What is your writing space like? I have a ridiculously large bedroom, so I use a corner of it for my writing space. I use a long, narrow table and prop my laptop up on the Canadian Encyclopedia. On the wall in front of me are small cork boards with various cards, sayings and photos that inspire me. From the vantage of my writing chair, I can see the roofs of the houses across the way, and above them, Haeckel Hill and its windmills.
Tell us about your latest piece? I’ve just published The Forsaken Man, the fifth in my Mendenhall Mystery series featuring Chief of Police Kate Williams and her intrepid band of constables. I’m not really sure how I ended up with a series. It started with The Shoeless Kidand I found that I really liked the characters of the small police detachment in Mendenhall, Manitoba. Technically, the series is a police procedural, but it is very much character driven and feels “cozy.”
What’s your next writing adventure? Right now, I’m working on my second A’lle Chronicles mystery. The first one, Backli’s Ford, introduced the reader to Constance A’lle:
In the early 1700s, an A’lle generation ship crashed in the woods of Lower Canada. Survivors stumbled out of the wreckage to find French settlers working the land. While many of the colonists sheltered the injured A’lle, some reacted with fear and loathing. Two centuries later, nothing much has changed.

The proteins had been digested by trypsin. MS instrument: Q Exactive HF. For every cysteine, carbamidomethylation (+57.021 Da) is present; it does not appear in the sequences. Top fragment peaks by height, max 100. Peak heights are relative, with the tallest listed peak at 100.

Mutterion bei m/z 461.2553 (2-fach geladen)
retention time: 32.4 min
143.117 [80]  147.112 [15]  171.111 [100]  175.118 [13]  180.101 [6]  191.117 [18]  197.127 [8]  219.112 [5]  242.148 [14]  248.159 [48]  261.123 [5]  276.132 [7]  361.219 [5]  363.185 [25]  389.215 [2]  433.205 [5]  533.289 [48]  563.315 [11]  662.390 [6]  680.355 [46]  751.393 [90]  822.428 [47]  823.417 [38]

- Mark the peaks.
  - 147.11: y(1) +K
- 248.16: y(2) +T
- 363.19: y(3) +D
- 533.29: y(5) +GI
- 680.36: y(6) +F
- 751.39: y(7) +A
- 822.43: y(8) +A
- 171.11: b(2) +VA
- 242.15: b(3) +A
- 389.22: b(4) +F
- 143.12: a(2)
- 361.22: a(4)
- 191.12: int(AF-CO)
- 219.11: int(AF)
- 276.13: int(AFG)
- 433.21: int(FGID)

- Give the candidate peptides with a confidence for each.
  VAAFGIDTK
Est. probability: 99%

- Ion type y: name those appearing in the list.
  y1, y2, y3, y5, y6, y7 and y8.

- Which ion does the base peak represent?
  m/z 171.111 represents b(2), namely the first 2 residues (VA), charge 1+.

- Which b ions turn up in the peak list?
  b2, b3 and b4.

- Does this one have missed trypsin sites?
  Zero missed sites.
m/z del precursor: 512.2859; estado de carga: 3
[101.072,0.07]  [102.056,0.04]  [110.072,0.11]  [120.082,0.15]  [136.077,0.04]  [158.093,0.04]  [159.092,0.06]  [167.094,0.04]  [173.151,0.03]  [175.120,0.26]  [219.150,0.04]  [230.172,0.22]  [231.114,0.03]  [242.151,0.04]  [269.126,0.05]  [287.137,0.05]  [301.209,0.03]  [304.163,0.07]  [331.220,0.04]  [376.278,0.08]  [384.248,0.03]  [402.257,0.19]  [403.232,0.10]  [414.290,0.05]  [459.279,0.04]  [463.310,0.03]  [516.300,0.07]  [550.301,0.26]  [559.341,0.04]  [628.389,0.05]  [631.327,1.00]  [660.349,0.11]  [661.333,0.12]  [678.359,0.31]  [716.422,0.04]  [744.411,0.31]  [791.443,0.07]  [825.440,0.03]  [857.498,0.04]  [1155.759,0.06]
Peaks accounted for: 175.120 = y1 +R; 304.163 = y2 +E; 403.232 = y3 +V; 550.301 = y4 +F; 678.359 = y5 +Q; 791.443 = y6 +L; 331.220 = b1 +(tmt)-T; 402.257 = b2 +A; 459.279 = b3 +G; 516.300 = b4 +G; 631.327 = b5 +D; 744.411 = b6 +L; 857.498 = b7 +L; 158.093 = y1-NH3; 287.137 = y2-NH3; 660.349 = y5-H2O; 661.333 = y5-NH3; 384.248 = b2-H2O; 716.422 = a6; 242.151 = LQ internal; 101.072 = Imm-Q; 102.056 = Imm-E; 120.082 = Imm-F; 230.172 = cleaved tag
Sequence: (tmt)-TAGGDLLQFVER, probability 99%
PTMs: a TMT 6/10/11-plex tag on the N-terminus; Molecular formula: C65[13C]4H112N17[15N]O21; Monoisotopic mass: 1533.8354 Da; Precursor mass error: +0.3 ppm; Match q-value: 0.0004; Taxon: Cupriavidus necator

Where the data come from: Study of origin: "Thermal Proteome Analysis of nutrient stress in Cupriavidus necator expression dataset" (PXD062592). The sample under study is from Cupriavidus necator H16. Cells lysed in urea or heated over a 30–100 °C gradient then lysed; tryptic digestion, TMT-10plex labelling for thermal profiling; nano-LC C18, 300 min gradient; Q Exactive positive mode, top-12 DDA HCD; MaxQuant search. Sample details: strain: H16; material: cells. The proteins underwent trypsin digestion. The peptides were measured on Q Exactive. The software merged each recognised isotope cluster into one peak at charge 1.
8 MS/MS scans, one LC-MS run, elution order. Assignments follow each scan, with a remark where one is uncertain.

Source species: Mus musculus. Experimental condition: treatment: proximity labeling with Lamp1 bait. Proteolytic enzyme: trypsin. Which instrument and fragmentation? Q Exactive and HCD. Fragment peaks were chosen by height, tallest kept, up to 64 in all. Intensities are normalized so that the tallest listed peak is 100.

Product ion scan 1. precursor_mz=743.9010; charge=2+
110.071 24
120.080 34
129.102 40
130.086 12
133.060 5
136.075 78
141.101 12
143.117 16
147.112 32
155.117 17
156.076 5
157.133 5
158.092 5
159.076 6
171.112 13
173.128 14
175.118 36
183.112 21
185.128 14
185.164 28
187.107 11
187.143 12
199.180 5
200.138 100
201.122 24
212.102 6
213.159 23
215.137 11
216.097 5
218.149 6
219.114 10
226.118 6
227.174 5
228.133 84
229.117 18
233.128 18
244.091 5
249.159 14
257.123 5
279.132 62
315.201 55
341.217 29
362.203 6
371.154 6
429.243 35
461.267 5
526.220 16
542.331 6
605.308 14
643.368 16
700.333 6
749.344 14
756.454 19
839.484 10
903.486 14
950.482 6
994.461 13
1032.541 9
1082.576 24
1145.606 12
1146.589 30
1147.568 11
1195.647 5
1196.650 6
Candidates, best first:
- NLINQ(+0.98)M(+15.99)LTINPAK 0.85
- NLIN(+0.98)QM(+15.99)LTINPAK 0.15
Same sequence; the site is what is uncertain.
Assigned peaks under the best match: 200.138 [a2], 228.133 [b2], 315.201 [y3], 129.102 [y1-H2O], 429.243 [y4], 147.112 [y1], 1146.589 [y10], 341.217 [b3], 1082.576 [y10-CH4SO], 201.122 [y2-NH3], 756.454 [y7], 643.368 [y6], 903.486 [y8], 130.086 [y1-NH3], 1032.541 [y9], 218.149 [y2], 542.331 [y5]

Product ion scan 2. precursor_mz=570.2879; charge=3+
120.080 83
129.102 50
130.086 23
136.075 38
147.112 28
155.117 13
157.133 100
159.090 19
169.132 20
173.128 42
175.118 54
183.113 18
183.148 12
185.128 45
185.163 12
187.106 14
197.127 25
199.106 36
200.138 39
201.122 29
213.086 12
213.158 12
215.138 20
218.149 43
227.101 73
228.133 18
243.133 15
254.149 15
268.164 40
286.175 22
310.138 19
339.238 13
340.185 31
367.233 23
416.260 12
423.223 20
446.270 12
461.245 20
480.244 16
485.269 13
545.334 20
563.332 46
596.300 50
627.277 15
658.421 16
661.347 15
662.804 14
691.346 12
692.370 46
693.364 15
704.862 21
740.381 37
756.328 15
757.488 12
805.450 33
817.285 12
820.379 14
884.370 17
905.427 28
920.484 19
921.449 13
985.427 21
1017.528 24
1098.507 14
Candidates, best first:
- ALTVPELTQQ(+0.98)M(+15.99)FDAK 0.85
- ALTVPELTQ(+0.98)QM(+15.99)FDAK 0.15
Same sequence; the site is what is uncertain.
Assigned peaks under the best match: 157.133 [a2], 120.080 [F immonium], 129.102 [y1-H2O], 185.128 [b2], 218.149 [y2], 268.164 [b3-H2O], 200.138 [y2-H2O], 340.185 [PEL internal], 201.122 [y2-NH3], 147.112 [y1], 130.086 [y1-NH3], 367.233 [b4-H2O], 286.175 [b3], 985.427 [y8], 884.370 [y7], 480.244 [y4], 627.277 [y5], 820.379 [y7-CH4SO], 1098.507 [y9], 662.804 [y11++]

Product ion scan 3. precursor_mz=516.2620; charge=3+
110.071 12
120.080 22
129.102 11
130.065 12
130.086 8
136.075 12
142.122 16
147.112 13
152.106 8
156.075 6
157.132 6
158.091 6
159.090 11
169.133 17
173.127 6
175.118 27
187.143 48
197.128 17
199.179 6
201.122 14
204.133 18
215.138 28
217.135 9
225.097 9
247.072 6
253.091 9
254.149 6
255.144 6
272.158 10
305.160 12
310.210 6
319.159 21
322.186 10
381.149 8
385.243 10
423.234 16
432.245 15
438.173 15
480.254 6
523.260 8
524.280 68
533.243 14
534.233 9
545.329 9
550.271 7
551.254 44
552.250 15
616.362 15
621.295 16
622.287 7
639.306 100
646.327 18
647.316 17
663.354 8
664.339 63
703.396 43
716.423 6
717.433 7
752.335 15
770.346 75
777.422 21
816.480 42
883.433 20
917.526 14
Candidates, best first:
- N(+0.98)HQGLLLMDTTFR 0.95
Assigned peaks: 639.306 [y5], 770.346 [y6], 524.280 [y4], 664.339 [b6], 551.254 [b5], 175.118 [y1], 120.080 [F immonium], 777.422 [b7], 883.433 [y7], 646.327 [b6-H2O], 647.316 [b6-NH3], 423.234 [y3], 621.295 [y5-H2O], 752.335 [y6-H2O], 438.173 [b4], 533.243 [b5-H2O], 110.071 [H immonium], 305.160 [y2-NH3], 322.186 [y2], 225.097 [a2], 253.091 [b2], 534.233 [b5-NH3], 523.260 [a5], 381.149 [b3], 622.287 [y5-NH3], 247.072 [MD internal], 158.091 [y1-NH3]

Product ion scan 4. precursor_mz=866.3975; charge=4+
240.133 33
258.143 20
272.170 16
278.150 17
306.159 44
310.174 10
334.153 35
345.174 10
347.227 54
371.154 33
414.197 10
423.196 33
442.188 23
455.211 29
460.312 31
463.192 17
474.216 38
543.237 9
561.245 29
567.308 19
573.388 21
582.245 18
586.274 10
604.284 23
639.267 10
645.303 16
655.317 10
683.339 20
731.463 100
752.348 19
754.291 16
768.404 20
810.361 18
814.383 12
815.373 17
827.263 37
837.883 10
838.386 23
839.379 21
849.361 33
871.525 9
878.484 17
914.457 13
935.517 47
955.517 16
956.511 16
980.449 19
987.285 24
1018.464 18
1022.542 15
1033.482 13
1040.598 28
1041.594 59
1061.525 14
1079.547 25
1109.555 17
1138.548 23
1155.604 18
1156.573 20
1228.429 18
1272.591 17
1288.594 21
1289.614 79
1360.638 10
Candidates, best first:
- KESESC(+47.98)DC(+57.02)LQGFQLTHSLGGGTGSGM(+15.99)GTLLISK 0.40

This is the world Constance, first A’lle investigator for Lower Canada, must deal with when she investigates the beating death of an A’lle boy in the small village of Backli’s Ford.
Set in 1911, Backli’s Ford follows Constance as she survives an ambush that would have killed a human, fights prejudice in the constabulary, and discovers a terrible secret that risks destroying the delicate balance that has endured for two centuries between A’lle and humans.
The second book, tentatively titled Plague, follows Constance and her sister Gemma as they work to discover who is murdering A’lle, and try to prevent a smallpox epidemic.
What is the last book you’ve read? Glass Houses, by Louise Penny—one of my favourite mystery writers. Right now, I’m halfway through Wolf Winter by Cecilia Ekbäck and while I’m getting a little freaked out, I can’t seem to put it down…
Are indie/self-published authors viewed with scepticism or wariness by readers? Why is this? I don’t think readers care if an author is indie published or traditionally published. As long as the cover is well designed and the story well written and well edited, why should they? Nobody buys their books based on who the publisher is. At least, I don’t.
Marcelle Dubé grew up near Montreal. After trying out a number of different provinces—not to mention Belgium—she settled in the Yukon, where people still outnumber carnivores, but not by much. Her novels are published by Falcon Ridge Publishing and Carina Press, and her short fiction has appeared in a number of magazines and anthologies. Learn more about her and her published work at http://www.marcellemdube.com.
The Tuxedoed Man appears in Winter Warmer Bundle
Tales of the Seasons – volume 1